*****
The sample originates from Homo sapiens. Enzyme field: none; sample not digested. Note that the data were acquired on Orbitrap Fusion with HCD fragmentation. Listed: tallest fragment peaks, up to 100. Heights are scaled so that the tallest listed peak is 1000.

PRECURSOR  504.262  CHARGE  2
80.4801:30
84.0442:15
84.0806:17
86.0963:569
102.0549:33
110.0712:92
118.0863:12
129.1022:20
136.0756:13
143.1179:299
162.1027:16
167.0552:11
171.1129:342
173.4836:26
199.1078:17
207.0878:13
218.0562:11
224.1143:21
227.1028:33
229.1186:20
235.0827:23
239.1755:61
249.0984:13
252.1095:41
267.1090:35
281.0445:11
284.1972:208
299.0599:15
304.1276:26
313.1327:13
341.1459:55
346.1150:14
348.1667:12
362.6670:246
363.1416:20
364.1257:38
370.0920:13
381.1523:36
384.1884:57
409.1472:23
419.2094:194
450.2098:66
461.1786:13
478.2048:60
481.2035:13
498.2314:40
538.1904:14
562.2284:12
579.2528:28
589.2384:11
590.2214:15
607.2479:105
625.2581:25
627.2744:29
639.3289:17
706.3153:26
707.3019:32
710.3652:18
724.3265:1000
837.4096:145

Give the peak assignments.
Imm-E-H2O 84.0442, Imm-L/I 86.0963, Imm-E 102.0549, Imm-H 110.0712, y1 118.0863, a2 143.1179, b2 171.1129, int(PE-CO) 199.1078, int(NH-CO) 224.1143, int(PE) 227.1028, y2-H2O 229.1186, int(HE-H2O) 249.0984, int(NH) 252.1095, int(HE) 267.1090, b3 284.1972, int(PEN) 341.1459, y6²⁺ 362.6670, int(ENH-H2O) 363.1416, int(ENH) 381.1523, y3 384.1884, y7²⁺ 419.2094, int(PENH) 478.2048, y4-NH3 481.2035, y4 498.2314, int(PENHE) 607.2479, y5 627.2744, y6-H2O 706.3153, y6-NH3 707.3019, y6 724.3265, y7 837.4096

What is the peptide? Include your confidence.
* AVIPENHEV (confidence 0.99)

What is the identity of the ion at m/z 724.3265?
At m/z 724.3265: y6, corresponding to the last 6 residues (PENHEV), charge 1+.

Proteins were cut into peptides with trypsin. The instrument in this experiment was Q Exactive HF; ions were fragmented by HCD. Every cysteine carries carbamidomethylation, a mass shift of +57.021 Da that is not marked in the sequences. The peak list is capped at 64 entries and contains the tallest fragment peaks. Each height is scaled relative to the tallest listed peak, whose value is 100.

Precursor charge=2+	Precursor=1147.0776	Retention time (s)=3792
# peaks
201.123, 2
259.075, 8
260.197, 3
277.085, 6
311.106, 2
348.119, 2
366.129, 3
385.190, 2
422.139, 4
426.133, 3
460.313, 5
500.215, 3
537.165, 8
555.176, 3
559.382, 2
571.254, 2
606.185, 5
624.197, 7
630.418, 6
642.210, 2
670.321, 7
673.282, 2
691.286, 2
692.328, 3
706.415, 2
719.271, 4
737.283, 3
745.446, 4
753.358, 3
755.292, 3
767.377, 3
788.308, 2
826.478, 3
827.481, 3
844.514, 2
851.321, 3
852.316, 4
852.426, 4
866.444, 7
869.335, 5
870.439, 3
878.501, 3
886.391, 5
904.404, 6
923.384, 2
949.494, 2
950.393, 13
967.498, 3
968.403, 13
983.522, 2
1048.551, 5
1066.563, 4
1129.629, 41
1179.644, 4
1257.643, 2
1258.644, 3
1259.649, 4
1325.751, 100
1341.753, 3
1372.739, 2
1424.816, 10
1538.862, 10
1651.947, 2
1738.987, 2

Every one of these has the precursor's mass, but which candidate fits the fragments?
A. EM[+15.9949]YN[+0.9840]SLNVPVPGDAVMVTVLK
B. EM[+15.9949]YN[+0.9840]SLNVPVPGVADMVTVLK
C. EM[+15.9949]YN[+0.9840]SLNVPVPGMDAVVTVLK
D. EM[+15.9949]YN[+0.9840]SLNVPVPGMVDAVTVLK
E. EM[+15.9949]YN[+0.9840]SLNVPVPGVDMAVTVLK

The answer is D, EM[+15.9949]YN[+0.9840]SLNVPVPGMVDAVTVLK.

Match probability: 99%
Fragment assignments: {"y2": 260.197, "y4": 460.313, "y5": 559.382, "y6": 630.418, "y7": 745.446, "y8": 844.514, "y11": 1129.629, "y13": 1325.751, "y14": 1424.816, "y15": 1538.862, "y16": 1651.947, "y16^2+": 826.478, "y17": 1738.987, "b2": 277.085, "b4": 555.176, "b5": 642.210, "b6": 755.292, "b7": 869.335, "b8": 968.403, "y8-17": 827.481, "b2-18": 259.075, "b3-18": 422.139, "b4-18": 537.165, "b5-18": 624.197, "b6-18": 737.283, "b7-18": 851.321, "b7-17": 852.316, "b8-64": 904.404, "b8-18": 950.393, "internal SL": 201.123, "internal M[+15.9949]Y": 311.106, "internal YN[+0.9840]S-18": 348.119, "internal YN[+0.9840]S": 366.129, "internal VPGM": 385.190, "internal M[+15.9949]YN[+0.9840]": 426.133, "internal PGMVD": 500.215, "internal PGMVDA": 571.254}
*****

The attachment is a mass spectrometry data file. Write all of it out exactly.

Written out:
The sample originates from Homo sapiens. Enzyme field: none; sample not digested. Note that the data were acquired on Orbitrap Fusion with HCD fragmentation. Listed: tallest fragment peaks, up to 100. Heights are scaled so that the tallest listed peak is 1000.

PRECURSOR  504.262  CHARGE  2
80.4801:30
84.0442:15
84.0806:17
86.0963:569
102.0549:33
110.0712:92
118.0863:12
129.1022:20
136.0756:13
143.1179:299
162.1027:16
167.0552:11
171.1129:342
173.4836:26
199.1078:17
207.0878:13
218.0562:11
224.1143:21
227.1028:33
229.1186:20
235.0827:23
239.1755:61
249.0984:13
252.1095:41
267.1090:35
281.0445:11
284.1972:208
299.0599:15
304.1276:26
313.1327:13
341.1459:55
346.1150:14
348.1667:12
362.6670:246
363.1416:20
364.1257:38
370.0920:13
381.1523:36
384.1884:57
409.1472:23
419.2094:194
450.2098:66
461.1786:13
478.2048:60
481.2035:13
498.2314:40
538.1904:14
562.2284:12
579.2528:28
589.2384:11
590.2214:15
607.2479:105
625.2581:25
627.2744:29
639.3289:17
706.3153:26
707.3019:32
710.3652:18
724.3265:1000
837.4096:145

Give the peak assignments.
Imm-E-H2O 84.0442, Imm-L/I 86.0963, Imm-E 102.0549, Imm-H 110.0712, y1 118.0863, a2 143.1179, b2 171.1129, int(PE-CO) 199.1078, int(NH-CO) 224.1143, int(PE) 227.1028, y2-H2O 229.1186, int(HE-H2O) 249.0984, int(NH) 252.1095, int(HE) 267.1090, b3 284.1972, int(PEN) 341.1459, y6²⁺ 362.6670, int(ENH-H2O) 363.1416, int(ENH) 381.1523, y3 384.1884, y7²⁺ 419.2094, int(PENH) 478.2048, y4-NH3 481.2035, y4 498.2314, int(PENHE) 607.2479, y5 627.2744, y6-H2O 706.3153, y6-NH3 707.3019, y6 724.3265, y7 837.4096

What is the peptide? Include your confidence.
* AVIPENHEV (confidence 0.99)

What is the identity of the ion at m/z 724.3265?
At m/z 724.3265: y6, corresponding to the last 6 residues (PENHEV), charge 1+.

Proteins were cut into peptides with trypsin. The instrument in this experiment was Q Exactive HF; ions were fragmented by HCD. Every cysteine carries carbamidomethylation, a mass shift of +57.021 Da that is not marked in the sequences. The peak list is capped at 64 entries and contains the tallest fragment peaks. Each height is scaled relative to the tallest listed peak, whose value is 100.

Precursor charge=2+	Precursor=1147.0776	Retention time (s)=3792
# peaks
201.123, 2
259.075, 8
260.197, 3
277.085, 6
311.106, 2
348.119, 2
366.129, 3
385.190, 2
422.139, 4
426.133, 3
460.313, 5
500.215, 3
537.165, 8
555.176, 3
559.382, 2
571.254, 2
606.185, 5
624.197, 7
630.418, 6
642.210, 2
670.321, 7
673.282, 2
691.286, 2
692.328, 3
706.415, 2
719.271, 4
737.283, 3
745.446, 4
753.358, 3
755.292, 3
767.377, 3
788.308, 2
826.478, 3
827.481, 3
844.514, 2
851.321, 3
852.316, 4
852.426, 4
866.444, 7
869.335, 5
870.439, 3
878.501, 3
886.391, 5
904.404, 6
923.384, 2
949.494, 2
950.393, 13
967.498, 3
968.403, 13
983.522, 2
1048.551, 5
1066.563, 4
1129.629, 41
1179.644, 4
1257.643, 2
1258.644, 3
1259.649, 4
1325.751, 100
1341.753, 3
1372.739, 2
1424.816, 10
1538.862, 10
1651.947, 2
1738.987, 2

Every one of these has the precursor's mass, but which candidate fits the fragments?
A. EM[+15.9949]YN[+0.9840]SLNVPVPGDAVMVTVLK
B. EM[+15.9949]YN[+0.9840]SLNVPVPGVADMVTVLK
C. EM[+15.9949]YN[+0.9840]SLNVPVPGMDAVVTVLK
D. EM[+15.9949]YN[+0.9840]SLNVPVPGMVDAVTVLK
E. EM[+15.9949]YN[+0.9840]SLNVPVPGVDMAVTVLK

The answer is D, EM[+15.9949]YN[+0.9840]SLNVPVPGMVDAVTVLK.

Match probability: 99%
Fragment assignments: {"y2": 260.197, "y4": 460.313, "y5": 559.382, "y6": 630.418, "y7": 745.446, "y8": 844.514, "y11": 1129.629, "y13": 1325.751, "y14": 1424.816, "y15": 1538.862, "y16": 1651.947, "y16^2+": 826.478, "y17": 1738.987, "b2": 277.085, "b4": 555.176, "b5": 642.210, "b6": 755.292, "b7": 869.335, "b8": 968.403, "y8-17": 827.481, "b2-18": 259.075, "b3-18": 422.139, "b4-18": 537.165, "b5-18": 624.197, "b6-18": 737.283, "b7-18": 851.321, "b7-17": 852.316, "b8-64": 904.404, "b8-18": 950.393, "internal SL": 201.123, "internal M[+15.9949]Y": 311.106, "internal YN[+0.9840]S-18": 348.119, "internal YN[+0.9840]S": 366.129, "internal VPGM": 385.190, "internal M[+15.9949]YN[+0.9840]": 426.133, "internal PGMVD": 500.215, "internal PGMVDA": 571.254}